Market Support Studies

In addition to the Rx-to-OTC switch, a second type of study is very prominent in the OTC area. This is the market support study. These are clinical studies intended to demonstrate particular advantages of one company's drug over another's, or of one particular formulation of the same drug over other competitors. Opportunities for demonstrating such advantages depend on locating genuine differences that can be successfully studied. While anything can be tried in a clinical study, only authentic differences will emerge as successful claims at the end of the study process. Locating such possible advantages can be done through careful attention to feedback from actual users of the drug. Usage and attitudes (U and A studies) studies done by the marketing department and focus group sessions can be invaluable in discovering the possible existence of advantages for a particular formulation over its competitors. Careful review of the pharmacologic literature is another way in which differences can be detected. Even small differences may be quite meaningful to patients, even though they may appear minor to the pharmacologist, who is not actually using the drug him/herself. In the case of an anti-nausea drug, for example, a difference in onset of action of 10-15 min can be highly significant if you're the one suffering from the nausea. Therefore, a careful review of literature can often find pharmacokinetic and other differences that can be more meaningful than they at first appear. Any difference that is not meaningful to the patients will not produce much difference in sales. In selecting market support opportunities for study, it is important to manage expectations so that the marketing group can understand that only real differences that are meaningful to the patient and can be demonstrated with reasonable certainty in clinical trials are worth pursuing. If expectations are allowed to grow out-of-hand, one will find oneself designing studies for the most bizarre purposes and encountering a very high rate of failure, because you're chasing after advantages that never existed in the first place.

Once a probable new claim has been identified and the chances of its being scientifically valid have been assessed, you must carry out actual studies to support the claim. In most situations, two-good quality studies are necessary to support an advertising claim, even though these are not necessarily regulated by the FDA. In some special situations, a single study may be enough. Guidance on this issue may be taken from the company's legal department.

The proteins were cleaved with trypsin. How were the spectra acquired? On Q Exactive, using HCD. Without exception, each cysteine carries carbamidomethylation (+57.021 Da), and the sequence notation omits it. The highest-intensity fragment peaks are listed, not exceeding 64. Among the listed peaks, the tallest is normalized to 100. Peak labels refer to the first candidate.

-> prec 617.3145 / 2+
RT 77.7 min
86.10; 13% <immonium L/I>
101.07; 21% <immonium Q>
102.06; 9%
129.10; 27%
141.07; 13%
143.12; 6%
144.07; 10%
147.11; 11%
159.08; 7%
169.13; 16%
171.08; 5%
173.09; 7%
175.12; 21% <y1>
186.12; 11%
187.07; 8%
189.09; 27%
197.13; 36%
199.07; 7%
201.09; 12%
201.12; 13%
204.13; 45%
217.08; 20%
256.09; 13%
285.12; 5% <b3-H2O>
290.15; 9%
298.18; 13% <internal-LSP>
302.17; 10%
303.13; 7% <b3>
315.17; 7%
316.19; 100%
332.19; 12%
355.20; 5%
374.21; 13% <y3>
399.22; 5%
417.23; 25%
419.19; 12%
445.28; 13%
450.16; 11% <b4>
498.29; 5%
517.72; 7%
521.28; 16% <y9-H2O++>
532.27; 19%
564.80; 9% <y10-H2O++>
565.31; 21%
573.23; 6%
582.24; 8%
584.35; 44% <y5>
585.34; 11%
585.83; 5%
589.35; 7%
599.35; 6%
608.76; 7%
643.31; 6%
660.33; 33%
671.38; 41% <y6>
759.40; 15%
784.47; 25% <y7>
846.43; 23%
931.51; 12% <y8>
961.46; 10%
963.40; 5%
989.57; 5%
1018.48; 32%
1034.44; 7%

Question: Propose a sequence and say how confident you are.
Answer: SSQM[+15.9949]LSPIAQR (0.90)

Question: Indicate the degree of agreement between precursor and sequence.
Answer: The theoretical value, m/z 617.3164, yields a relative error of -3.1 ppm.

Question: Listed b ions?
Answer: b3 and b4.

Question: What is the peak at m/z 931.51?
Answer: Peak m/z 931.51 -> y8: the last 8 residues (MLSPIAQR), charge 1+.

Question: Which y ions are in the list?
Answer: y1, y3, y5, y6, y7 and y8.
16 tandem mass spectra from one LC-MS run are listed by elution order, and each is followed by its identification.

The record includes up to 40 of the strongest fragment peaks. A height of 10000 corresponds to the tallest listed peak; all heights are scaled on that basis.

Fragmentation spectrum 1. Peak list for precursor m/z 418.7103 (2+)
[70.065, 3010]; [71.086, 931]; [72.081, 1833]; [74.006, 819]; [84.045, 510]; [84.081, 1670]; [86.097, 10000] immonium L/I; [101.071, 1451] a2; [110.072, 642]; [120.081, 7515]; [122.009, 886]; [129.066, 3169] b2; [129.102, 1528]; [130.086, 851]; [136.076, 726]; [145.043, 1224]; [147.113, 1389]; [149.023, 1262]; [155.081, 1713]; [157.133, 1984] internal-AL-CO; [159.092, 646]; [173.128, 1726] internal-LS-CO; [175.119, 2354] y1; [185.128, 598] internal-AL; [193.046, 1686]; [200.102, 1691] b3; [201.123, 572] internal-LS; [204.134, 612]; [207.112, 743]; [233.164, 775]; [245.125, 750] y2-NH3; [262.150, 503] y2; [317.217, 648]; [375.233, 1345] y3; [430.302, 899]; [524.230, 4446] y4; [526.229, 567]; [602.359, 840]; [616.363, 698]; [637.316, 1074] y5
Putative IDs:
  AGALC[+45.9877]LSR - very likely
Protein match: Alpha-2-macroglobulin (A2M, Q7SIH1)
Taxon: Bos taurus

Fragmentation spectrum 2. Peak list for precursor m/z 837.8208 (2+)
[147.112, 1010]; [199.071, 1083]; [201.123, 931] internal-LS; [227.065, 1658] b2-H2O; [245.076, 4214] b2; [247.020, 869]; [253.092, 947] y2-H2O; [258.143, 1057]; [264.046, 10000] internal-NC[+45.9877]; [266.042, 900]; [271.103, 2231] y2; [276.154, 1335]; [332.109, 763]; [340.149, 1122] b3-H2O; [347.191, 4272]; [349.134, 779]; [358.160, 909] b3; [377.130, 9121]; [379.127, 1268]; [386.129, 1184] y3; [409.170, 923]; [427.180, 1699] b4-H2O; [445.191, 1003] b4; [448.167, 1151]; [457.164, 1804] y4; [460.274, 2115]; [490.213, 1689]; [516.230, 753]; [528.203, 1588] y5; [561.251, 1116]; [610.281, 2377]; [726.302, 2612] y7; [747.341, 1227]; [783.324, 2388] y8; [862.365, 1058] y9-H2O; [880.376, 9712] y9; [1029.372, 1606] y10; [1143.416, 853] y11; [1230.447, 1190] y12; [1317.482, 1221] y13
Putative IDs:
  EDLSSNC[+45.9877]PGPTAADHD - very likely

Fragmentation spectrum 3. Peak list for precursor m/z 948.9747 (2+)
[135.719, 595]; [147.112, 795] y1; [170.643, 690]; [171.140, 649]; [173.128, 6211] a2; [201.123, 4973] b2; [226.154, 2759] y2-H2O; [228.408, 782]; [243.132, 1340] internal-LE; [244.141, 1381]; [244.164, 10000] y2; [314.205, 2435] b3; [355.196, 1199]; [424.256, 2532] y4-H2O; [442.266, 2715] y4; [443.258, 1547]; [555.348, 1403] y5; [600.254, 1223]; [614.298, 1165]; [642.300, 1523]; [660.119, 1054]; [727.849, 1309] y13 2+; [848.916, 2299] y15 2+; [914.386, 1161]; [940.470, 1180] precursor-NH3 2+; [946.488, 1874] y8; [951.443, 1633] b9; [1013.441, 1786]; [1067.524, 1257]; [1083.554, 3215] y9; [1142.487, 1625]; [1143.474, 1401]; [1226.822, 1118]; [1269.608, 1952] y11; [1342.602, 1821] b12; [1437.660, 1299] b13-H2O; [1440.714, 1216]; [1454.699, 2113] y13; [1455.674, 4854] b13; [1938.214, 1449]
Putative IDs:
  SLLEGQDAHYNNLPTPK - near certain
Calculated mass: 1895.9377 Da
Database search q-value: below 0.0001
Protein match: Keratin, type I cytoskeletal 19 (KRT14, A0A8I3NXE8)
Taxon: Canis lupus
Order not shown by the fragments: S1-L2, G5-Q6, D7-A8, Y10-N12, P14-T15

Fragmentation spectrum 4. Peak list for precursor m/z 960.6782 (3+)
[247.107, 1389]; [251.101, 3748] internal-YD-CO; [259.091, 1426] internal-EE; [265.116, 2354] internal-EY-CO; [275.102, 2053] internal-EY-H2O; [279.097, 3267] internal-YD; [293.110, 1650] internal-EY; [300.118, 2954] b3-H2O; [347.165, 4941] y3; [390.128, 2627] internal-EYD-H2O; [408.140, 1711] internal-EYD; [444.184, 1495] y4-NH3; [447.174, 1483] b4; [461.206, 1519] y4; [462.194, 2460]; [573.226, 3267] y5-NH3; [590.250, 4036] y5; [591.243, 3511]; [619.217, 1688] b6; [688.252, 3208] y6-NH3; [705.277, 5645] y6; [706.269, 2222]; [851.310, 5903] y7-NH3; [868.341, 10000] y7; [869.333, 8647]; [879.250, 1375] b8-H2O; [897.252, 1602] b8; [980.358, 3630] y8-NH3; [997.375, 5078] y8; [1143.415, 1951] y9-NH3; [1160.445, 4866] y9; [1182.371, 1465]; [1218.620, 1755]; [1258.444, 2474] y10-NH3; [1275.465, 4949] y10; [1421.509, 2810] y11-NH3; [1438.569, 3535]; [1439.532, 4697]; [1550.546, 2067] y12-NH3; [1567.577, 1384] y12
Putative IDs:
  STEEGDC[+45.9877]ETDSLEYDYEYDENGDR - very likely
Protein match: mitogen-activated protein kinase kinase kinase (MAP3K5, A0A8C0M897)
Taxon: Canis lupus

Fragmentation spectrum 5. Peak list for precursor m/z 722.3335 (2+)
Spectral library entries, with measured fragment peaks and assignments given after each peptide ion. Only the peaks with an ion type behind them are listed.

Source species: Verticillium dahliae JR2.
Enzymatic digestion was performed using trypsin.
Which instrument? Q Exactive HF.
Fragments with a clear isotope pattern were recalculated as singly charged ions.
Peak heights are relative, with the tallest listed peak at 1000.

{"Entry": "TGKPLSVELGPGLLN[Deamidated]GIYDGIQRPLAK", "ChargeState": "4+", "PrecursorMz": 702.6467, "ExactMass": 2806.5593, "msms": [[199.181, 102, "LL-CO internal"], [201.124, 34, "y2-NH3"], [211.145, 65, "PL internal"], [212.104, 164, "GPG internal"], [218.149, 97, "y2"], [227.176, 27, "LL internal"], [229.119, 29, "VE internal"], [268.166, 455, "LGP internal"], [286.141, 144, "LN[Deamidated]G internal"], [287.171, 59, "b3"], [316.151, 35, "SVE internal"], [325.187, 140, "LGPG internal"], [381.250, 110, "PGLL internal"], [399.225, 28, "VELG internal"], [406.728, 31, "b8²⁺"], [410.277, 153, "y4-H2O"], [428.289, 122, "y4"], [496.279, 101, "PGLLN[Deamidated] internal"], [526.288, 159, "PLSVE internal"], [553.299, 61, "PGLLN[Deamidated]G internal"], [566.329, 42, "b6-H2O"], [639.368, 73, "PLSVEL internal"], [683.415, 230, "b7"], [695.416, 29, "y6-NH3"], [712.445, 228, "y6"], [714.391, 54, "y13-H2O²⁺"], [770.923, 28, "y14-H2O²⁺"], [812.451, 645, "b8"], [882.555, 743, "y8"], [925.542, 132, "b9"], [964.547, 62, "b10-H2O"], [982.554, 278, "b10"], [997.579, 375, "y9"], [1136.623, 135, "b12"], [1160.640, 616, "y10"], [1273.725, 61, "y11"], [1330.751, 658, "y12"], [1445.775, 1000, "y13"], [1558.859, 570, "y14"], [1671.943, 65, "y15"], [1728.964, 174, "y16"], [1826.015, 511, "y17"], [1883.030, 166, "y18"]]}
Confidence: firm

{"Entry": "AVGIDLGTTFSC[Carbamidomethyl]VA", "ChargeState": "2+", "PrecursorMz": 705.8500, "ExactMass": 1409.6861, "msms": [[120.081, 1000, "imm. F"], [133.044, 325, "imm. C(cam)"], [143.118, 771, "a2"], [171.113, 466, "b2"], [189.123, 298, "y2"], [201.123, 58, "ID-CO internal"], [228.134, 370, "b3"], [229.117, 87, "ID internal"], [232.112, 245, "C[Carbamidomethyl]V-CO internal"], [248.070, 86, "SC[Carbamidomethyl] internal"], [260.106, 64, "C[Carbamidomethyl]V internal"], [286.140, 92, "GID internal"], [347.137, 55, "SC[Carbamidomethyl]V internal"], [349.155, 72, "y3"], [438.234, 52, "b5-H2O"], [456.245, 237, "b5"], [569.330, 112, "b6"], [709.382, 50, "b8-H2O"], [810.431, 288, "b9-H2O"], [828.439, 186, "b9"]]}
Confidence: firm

To understand what will be needed to support a claim, it is important to understand how the advertising and marketing of OTC drugs is regulated. Typically, after a brief initial period, the FDA does not take a primary role in such regulation. Rather, this duty passes to the Federal Trade Commission and, much more importantly, to the federal courts. The OTC industry's advertising claims tend to be self-enforcing. The companies maintain a close vigilance on each other's advertising and tend to be eager to sue their competitors in the federal courts if any unsupportable advertising claims are suspected. The possession of scientifically sound studies is of great value in preventing lawsuits and ensuring that if they do occur, they will be won.

Although the pharmaceutical physician rarely pictures him/herself as a person testifying in lawsuits, this is not an uncommon experience for the OTC medical director. This need not be viewed with any particular trepidation if you have been careful to prepare a satisfactory scientific basis for the advertising claims that you have approved.

In summary, the role of the OTC physician is significantly different from that of the pharmaceutical physician working in any other area of the industry. It requires a greater degree of creativity and independence. It features a different kind of responsibility, since there is no other physician between you and the patient to share that responsibility with. One is more completely on one's own and called upon to utilize an expertise which is broader than that required of the physician in virtually any other area of pharmaceutical development.

Section III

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